Charlie Cawood: Music is a shared language between cultures

By Xiangtian Ding, Yu Ying (People's Daily Online) 14:20, November 07, 2023

With graceful finesse, his right hand gently plucks the strings of the Pipa, while his left hand effortlessly blends the notes. In a poised and elegant posture, he presents a mesmerizing rendition of the “Dance of Yi Tribe,” a renowned masterpiece in the realm of classical Chinese music.

Charlie Cawood (Photo/Patrick Shead-Simmonds)

Behind this captivating performance is the distinguished young London musician, Charlie Cawood. His musical journey commenced when he was 11 learning to play classical guitar. Along the way, he was introduced to other forms of non-Western music. At the age of 17, he started learning how to play the Pipa and later completed a master’s degree in East Asian music at SOAS. For Cawood, engaging with music from diverse cultures not only informs his artistry, but also broadens his global perspective.

Cawood eagerly anticipates a collaboration with Beibei Wang in Shanghai this year, contributing his talents to her new composition, “Wu Xing.” He hopes to foster more collaborations with Chinese musicians and further explore the rich tapestry of classical Chinese music in the years to come.

Mastering classical Chinese music

Charlie Cawood playing the Pipa (Photo/Ashley Jones)

Cawood plays over 20 musical instruments including five in terms of Chinese instruments. The main instrument he plays is the Pipa, the most famous Chinese lute. He also plays the Ruan, specifically the Zhong Ruan and Da Ruan. The Ruan has a round body just like the Chinese moon, and is even older than the Pipa that dates back to the Tang Dynasty. Aside from these Chinese instruments, Cawood also plays the Liu Qin and Gu Zheng.

Cawood’s discovery of Chinese music goes back to his mid-teens. He was struck by the depth of melodies in Chinese music. One of the first Chinese musical pieces that he fell in love with was called the “Dance of Yi Tribe,” which is on the first Pipa album that he owned. The song has a very striking and infectious melody, and was based on ritual practices of the Yi people in southern China. Since learning how to play the Pipa at 17, Cawood has played the song in various arrangements. Cawood was taught by Cheng Yu, the leader of the UK Chinese Ensemble at SOAS when he specialized in East Asian music.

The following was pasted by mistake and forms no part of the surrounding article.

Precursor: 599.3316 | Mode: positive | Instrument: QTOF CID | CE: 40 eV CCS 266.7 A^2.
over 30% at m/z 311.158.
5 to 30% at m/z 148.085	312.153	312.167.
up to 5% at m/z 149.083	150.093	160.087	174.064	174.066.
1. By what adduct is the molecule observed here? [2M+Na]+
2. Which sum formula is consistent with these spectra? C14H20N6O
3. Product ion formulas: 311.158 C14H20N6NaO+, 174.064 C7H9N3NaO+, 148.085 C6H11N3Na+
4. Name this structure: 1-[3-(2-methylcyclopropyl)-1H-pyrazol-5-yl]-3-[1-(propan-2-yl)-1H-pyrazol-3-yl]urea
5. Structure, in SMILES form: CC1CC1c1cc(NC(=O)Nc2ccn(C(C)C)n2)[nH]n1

Cawood said that when he first started studying the Pipa, he assumed that his guitar skills would be transferable to the Pipa. However, in many ways, the techniques are completely opposite each other. Instead of the flesh of your fingers going into the string, when you play the Pipa, your nails go outwards. Some of the Pipa techniques are unique, like the five finger tremolo. The Pipa can express and articulate in so many different ways, being a musically rich instrument.

“What attracts me to classical Chinese music the most is the calligraphic nature of the melody.” Cawood describes Chinese music as very similar to calligraphy because of the musicians’ approach to the notes. In a Western interpretation, the musician will play the notes, including the ornaments and the decorations, exactly as the composer had written for them. However, when you hear Chinese music played by a Chinese musician, one would articulate the notes in their own way. Cawood explained that on the Pipa you use blending or tremolo, and you will add different textures and expressions based on what your instrument can do. This can lead to a lot of emotional depth in melodies, rather than just being a series of notes.

The first music album “The Divine Abstract”

Cawood wanted to combine musical traditions from different places and cultures, as well as create a vocabulary that is personal through his music. So, his music could reach any listener, no matter their background. He said music is such an infinite thing, particularly when one comes from London. Every type of music is available, and that brings people together. “Music becomes a multitude of shared languages that people use to communicate with each another.”